How To Change Front Brake Pads

If you are the handyman do it yourself type person you may want to consider saving some time and money when it comes to the automobiles that you own. This is an area where a lot of money is spent throughout the year, but many never realize that the things they have repaired or maintained can be taken care of at home with little or no trouble at all. The main issue is having the proper knowledge to go at these types of things. Of course people tend to believe that these kinds of issues are very complicated when in truth there is little that is complicated about automobiles in general.

For the purpose of this discussion let’s look at changing the front brake pads on a car. This is one of the more simple jobs and it is vital to maintaining the safety of the car or truck with the people inside.

The front brake system on a car is almost always a brake pad and caliper system. The caliper is the housing unit that holds the pads against the rotor and then pushes them against the rotor when pressure is applied to the brake pedal. The whole concept is simply by nature and brakes have change very little over the course of time.

You should never let your brakes get to the point where they are grinding or grabbing. This can start to cause more problems and damage other parts of the system when it is let go this far. A good rule of thumb is to change the brake pads every ten thousand miles to be on the safe side.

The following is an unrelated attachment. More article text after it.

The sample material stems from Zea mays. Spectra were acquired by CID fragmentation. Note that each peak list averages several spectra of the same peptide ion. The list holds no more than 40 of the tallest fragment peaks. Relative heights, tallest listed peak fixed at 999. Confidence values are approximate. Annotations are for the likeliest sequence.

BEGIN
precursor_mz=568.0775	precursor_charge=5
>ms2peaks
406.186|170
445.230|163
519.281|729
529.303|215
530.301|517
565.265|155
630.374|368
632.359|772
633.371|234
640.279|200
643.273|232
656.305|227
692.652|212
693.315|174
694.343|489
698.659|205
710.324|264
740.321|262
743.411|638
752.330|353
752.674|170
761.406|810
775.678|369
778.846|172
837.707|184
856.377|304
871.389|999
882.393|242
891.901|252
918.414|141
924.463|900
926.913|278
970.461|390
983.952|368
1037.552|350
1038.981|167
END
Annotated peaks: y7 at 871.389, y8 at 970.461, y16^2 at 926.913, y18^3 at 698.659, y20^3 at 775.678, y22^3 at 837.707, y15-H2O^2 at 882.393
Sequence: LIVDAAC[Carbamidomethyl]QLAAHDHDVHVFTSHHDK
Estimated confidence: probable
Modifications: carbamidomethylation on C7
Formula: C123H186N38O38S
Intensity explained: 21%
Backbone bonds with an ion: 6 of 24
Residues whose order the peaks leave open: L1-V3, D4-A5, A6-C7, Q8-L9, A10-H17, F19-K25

For this project you will need a set of brake pads (they come in fours), a socket set, allen wrench set, brake fluid (dot certified only) and a large c-clamp.

The first rule is to only do one side at a time. This will ensure that if you forget home something goes back together you can simply run to the other side and see what you need. So jack up one side of the car and remove the front tire. On the caliper there will be two bolts, either with bolt heads or allen heads. Remove these two bolts and set them aside in a safe place.

Now, the caliper will come out of its resting place with the bolts removed. With this the brake pads will come too. Take out the old brake pads and set them aside, paying close attention to the position they were in when removed.

You will notice that the piston is extended to a certain degree. It will be further out the more the brake pads were worn. Use the c-clamp to compress the piston all the way back in. Make sure you get it all the way in or the new brake pads will not fit.

Put the new brake pads in place and replace the caliper to its original position and reattach the bolts. Repeat for the opposite side.

Now, many people believe that they should open the brake lines at some point during this procedure which is completely unnecessary. But if you happen to do that then adding brake fluid will become necessary before using the brakes.

WARNING: Make sure that you follow all directions on packaging for any fluids or parts that you purchase when working on your car or truck.  Also be sure to wear the proper safety clothing, such as gloves and goggles, when working with fluids or chemicals to prevent illness or injuries.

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